It rained all night. I woke up wet and almost bailed early out Wildcat Trailhead because it was cold, raining, and muddy. I didn’t bail though, and I’m glad. I enjoyed the 17 mile day, though pushed hard to maximize my hitching options and managed finish hiking by 1pm. Wet muddy trail the entire way made the walking treacherous and labor-intensive. I thought with all this rain the backcountry would be empty, but by the time I made it to Kolob Canyons I was seeing lots of people. It was very beautiful there, even in the rain. The mist-shrouded desert was beautiful, massive rock walls emerging from the fog like ships prows. In the rain the desert seemed vulnerable, in that way any of us are vulnerable when we receive something we need. I felt honored to be in that place at that time, wet, covered in mud, in the same clouds as the rocks and trees.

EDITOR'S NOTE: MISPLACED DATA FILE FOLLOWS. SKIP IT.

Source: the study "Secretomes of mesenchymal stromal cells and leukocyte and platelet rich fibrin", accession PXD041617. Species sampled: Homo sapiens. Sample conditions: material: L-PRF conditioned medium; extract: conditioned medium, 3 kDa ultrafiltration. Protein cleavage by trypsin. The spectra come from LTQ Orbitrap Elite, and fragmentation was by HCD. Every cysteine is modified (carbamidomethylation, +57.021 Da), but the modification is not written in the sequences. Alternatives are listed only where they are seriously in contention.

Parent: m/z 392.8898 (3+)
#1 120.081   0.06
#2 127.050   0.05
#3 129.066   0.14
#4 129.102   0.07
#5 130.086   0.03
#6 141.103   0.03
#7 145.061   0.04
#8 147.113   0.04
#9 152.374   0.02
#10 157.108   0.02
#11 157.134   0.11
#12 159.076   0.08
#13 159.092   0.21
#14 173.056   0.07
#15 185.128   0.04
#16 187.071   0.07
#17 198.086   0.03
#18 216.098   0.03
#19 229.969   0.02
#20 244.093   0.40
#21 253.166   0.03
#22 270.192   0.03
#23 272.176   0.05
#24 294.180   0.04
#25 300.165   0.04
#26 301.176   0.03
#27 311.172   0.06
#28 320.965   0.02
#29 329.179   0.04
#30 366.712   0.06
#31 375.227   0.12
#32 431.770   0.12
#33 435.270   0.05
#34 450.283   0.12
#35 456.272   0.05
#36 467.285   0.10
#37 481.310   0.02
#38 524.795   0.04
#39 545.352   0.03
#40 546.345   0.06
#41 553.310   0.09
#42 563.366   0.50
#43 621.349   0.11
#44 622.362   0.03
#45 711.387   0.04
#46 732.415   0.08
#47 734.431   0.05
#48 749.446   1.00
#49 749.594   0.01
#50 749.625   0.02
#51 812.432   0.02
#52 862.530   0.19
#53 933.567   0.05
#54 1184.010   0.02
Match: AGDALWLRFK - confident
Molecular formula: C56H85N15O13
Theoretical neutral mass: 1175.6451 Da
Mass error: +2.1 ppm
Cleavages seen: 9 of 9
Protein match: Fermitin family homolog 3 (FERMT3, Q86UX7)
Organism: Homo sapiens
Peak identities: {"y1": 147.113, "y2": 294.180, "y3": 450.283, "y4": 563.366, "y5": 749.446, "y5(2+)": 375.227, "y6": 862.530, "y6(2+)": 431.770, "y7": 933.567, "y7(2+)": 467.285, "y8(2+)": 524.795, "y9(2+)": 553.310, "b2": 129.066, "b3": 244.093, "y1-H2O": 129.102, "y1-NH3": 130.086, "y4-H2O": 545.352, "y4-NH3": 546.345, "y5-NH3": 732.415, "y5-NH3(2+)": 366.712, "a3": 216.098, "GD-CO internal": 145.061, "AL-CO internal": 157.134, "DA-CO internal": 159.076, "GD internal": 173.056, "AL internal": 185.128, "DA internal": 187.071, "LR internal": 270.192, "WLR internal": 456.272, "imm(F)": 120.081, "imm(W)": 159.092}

The last steps are the same as the first or any other at the end of the day. It isn’t any individual step that carries great significance. Rather, it’s the steps taken together that tell a story that matters, the way no single drop of water makes a river but all the water, in the context of place and time, together tell the river’s story. The end came slowly, slower because I was quite tired. Climbing, waiting, climbing, waiting then there it is, the trailhead, the end, another moment in the continuum of time. The denouement of a thruhike isn’t any one moment, rather the accumulation of all them that, taken together, simply mean you did it.
I chatted with some people at the trailhead then stuck out my thumb and instantly got a ride to Springdale. I got a motel room and a half rack of ribs. A hot shower. My room covered in drying plastics. End end end. The end is a delicate moment. I’m caring for it, stewarding it, being cared for by it.
I found out I won a Subway permit that I applied for, so you get another blog post. I fly home in two days, two days to hike around Zion. So glad to be dry, warm, alive. In this moment of time.